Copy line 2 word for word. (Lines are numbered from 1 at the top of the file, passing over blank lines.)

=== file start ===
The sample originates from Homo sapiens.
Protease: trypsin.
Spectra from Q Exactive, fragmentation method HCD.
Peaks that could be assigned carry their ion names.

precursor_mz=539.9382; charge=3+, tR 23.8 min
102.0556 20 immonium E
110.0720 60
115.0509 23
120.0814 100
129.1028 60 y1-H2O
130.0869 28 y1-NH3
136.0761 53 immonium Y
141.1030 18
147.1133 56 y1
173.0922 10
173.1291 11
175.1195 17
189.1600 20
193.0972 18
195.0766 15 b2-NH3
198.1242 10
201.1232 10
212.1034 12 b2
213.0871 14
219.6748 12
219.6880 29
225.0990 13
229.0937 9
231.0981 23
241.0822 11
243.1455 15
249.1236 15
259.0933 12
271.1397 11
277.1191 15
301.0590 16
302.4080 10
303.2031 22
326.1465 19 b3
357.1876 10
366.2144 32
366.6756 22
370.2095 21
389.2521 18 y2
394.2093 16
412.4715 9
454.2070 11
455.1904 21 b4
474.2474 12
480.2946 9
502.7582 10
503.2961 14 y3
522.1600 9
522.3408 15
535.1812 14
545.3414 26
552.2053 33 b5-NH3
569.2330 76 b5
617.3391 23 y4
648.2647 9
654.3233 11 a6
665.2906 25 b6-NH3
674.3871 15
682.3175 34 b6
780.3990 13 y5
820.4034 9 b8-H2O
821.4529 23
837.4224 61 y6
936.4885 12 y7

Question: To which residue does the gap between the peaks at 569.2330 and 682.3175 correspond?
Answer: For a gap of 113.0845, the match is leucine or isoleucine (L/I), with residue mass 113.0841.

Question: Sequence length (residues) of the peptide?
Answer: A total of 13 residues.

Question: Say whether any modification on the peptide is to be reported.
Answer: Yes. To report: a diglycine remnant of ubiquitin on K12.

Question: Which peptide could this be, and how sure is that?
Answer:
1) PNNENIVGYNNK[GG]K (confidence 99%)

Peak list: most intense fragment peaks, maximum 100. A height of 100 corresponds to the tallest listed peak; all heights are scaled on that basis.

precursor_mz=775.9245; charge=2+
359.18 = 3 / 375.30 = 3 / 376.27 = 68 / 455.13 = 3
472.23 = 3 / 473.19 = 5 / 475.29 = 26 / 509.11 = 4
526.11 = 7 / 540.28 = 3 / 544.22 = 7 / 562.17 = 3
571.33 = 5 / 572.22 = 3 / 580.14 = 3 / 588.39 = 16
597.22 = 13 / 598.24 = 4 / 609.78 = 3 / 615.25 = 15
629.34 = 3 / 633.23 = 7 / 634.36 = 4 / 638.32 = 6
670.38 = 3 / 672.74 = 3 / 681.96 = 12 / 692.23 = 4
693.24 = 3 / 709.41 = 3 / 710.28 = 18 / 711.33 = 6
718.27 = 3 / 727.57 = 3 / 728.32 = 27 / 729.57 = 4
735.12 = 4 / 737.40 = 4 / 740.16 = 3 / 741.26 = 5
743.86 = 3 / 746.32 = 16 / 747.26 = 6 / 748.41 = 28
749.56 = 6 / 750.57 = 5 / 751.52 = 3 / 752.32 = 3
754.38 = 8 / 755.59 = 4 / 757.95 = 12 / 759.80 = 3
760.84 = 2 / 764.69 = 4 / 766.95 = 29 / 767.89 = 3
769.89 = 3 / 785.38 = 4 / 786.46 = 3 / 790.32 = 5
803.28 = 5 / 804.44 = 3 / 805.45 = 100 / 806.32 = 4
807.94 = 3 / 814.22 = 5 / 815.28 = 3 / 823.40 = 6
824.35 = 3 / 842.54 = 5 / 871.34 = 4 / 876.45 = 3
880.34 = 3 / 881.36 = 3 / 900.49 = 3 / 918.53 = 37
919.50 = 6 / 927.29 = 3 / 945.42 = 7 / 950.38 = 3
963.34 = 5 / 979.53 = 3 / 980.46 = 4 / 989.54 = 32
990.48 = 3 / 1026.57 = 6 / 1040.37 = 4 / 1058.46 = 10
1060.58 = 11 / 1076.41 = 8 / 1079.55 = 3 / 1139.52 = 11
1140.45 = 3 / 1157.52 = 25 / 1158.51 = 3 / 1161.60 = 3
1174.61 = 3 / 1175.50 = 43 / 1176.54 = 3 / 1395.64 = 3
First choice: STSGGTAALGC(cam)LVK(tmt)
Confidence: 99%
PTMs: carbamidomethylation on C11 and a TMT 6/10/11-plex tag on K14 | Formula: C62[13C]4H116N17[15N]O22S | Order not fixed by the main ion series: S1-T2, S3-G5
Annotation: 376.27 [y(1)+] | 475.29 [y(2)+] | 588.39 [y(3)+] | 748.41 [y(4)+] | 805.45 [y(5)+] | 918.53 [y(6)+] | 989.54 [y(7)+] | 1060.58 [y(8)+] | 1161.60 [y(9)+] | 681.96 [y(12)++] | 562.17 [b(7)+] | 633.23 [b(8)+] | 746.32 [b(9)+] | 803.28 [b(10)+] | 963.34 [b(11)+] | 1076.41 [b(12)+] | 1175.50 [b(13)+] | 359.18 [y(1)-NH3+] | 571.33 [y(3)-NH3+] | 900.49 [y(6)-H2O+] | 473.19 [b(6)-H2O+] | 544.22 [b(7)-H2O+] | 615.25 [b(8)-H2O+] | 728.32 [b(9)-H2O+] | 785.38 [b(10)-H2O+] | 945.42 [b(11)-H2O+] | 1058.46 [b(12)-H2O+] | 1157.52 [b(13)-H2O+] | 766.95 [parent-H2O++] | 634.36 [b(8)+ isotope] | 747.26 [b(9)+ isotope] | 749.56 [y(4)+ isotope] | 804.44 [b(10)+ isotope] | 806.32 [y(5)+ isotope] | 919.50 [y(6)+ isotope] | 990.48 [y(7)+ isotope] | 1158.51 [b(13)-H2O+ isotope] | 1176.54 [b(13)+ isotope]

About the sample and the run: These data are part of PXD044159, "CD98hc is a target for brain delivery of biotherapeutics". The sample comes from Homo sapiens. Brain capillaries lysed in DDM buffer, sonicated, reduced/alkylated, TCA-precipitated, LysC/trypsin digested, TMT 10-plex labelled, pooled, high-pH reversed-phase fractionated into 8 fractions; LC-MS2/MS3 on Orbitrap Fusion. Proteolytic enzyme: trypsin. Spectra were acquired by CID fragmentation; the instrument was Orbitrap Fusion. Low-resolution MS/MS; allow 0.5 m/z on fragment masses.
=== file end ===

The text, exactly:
Protease: trypsin.